In the first installment of this series, you learned why incorporating an environmental management system as part of a broader business plan is becoming an essential part of running any company. Here the discussion continues with a look at on-press cleaning materials and practices with a focus on identifying VOC risks.
In June, we took our first look at starting the process of making a screen-printing business more environmentally aware and responsible. The article covered the requirements of an environmental management system (EMS) and described the three things that are necessary for running a greener business; things that apply to just about any aspect of a business. Get any one of them wrong and plans tend to fall apart. These three essentials include the following:
• committed management
• good systems
• excellent work practices with staff who have bought in to the program
We focused on some of the savings MacDermid Autotype has achieved over the years, but I firmly believe there are significant savings that can be made by companies of any size, including printing businesses. The first steps detailed in the earlier article did not require looking at current materials usage but took the simpler approach of looking at business practices. In this article, we will move beyond practices to look at some of the key parameters associated with the materials you use and try to get a better understanding of their environmental impact.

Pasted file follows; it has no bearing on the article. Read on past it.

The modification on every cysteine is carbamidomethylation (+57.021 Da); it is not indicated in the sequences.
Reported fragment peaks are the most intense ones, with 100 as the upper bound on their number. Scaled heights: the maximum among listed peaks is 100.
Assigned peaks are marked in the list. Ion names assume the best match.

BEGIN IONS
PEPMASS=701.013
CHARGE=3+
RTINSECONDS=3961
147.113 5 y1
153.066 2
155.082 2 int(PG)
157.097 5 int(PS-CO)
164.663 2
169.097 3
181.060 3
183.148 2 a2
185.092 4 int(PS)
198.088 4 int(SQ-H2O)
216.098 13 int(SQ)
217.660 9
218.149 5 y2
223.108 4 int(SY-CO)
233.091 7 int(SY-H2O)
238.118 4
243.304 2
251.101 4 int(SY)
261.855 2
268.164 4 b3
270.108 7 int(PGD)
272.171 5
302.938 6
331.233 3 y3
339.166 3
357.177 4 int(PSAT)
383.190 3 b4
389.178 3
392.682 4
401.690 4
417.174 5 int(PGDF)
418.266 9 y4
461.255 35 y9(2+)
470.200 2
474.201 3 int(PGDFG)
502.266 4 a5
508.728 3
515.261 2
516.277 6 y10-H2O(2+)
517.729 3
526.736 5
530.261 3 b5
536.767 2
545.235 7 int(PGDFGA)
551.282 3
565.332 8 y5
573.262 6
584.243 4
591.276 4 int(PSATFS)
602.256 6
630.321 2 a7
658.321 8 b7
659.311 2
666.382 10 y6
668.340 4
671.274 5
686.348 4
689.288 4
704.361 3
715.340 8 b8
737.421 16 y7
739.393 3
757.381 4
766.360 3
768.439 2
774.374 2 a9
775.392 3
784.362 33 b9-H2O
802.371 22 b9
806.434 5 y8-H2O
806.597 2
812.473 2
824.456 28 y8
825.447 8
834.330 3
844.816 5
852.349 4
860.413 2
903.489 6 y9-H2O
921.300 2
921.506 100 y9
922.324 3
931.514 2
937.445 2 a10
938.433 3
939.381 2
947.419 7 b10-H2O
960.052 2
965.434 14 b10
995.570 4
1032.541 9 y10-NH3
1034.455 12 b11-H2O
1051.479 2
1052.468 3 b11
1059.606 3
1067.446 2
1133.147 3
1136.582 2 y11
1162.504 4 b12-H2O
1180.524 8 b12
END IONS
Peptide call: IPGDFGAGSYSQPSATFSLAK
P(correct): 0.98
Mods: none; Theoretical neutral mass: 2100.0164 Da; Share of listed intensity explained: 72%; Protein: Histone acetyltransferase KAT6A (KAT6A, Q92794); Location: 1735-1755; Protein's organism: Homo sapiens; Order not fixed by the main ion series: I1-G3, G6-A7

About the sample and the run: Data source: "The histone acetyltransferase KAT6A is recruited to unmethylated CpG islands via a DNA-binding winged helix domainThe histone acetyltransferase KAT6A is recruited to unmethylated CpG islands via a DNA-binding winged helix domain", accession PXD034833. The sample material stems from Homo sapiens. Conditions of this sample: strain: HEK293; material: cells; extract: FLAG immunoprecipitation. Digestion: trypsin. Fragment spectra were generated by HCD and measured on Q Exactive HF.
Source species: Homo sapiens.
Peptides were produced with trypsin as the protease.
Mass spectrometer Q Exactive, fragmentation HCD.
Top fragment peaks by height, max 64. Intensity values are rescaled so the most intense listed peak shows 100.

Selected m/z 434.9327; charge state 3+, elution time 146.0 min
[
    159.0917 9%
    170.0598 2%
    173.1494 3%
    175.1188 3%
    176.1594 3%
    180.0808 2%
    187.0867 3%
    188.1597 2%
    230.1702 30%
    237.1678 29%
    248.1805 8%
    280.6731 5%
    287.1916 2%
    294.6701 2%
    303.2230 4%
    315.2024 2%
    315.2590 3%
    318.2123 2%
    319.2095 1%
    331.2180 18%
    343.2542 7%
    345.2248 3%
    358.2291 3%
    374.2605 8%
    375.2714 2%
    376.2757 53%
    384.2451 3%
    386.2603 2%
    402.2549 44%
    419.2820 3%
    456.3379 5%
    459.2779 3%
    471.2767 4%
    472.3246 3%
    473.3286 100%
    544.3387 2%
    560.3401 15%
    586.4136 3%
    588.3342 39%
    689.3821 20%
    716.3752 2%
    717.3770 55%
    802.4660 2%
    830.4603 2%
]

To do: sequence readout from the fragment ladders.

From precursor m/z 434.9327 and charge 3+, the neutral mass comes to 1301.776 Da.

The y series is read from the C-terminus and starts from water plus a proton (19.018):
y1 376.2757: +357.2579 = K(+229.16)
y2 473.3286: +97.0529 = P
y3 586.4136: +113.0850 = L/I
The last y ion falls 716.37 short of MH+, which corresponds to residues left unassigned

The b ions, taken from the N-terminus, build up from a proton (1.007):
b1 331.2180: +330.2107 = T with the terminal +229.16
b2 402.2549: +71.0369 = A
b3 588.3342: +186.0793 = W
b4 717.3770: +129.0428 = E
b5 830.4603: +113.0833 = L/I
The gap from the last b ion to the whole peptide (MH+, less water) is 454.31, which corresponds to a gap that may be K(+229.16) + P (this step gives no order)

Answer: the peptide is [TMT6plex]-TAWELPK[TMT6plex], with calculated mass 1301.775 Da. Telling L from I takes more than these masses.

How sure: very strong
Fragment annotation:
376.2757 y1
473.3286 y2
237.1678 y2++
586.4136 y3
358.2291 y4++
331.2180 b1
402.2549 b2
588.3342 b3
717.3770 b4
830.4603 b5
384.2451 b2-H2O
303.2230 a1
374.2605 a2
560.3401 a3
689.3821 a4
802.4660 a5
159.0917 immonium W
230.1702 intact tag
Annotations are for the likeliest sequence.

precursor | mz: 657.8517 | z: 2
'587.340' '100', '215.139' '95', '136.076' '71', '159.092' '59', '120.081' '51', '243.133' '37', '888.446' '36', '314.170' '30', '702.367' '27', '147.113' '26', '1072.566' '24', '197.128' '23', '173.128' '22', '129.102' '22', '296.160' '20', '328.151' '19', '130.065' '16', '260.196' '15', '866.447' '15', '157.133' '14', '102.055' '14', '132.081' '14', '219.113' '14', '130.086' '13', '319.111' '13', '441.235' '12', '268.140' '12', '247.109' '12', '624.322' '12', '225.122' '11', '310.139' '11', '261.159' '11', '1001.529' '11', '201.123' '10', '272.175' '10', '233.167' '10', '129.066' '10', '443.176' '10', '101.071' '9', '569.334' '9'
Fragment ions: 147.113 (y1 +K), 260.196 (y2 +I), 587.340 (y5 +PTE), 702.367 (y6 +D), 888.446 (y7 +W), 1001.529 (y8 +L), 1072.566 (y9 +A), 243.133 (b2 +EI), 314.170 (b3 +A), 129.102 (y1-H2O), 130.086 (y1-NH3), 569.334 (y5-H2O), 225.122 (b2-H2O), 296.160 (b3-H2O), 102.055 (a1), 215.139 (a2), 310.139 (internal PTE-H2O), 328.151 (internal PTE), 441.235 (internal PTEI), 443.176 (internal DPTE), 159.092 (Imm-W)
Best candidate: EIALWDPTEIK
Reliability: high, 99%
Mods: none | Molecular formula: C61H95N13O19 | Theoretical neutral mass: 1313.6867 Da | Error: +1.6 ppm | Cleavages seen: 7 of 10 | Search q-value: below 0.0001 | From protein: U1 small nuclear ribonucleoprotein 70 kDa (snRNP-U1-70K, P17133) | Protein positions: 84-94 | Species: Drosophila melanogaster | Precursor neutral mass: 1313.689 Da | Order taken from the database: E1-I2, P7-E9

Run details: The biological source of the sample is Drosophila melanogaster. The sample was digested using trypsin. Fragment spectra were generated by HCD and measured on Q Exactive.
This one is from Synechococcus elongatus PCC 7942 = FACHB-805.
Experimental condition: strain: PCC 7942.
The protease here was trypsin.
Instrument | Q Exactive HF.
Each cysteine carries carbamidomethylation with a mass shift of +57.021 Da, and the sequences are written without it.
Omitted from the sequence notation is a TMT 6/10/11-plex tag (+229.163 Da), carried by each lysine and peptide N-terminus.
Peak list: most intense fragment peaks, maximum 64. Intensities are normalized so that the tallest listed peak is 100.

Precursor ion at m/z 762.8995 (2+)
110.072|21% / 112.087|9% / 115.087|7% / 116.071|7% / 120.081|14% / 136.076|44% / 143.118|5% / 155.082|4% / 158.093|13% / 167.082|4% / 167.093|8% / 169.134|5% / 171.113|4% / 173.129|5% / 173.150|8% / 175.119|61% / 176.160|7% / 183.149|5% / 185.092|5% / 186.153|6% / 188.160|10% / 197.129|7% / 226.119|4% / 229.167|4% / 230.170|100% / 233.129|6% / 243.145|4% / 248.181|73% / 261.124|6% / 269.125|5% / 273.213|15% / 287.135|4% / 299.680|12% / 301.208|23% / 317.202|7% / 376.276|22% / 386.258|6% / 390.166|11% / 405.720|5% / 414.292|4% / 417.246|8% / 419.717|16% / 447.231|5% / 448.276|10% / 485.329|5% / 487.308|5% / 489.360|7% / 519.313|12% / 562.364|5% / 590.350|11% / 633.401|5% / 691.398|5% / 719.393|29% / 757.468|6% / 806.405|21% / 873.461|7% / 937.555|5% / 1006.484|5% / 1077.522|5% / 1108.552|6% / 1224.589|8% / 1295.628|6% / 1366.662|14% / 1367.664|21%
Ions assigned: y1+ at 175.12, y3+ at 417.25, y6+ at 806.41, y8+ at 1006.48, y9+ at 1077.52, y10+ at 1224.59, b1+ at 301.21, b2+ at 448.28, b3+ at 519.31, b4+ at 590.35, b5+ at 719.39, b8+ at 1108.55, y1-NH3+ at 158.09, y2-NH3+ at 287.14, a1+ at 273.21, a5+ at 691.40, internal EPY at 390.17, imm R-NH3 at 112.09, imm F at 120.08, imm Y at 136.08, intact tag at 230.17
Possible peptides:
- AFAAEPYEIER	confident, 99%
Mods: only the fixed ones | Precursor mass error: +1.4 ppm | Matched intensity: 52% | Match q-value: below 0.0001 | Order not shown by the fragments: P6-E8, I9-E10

Effective vs. safe: Which is more important?
Initially, it is essential to benchmark the current status of your material usage and the type and level of waste so that you can know through your EMS where you are coming from. This will help you make a well reasoned plan for improvements.
Within any EMS program, you must determine if you are in compliance in terms of the materials used or waste emitted. On a continuing basis, companies need to review their emissions to ensure they meet the local area EPA requirements for hazardous air pollutants or other volatile organic chemical (VOC) emissions. For example, many companies have historically used toluene-based press washes to wipe their screens down during a press run. The materials are low in cost and effective. But with our environmental hat on, this type of material would be unacceptable due to its high photochemically active nature, toxicity, and strict reporting requirements.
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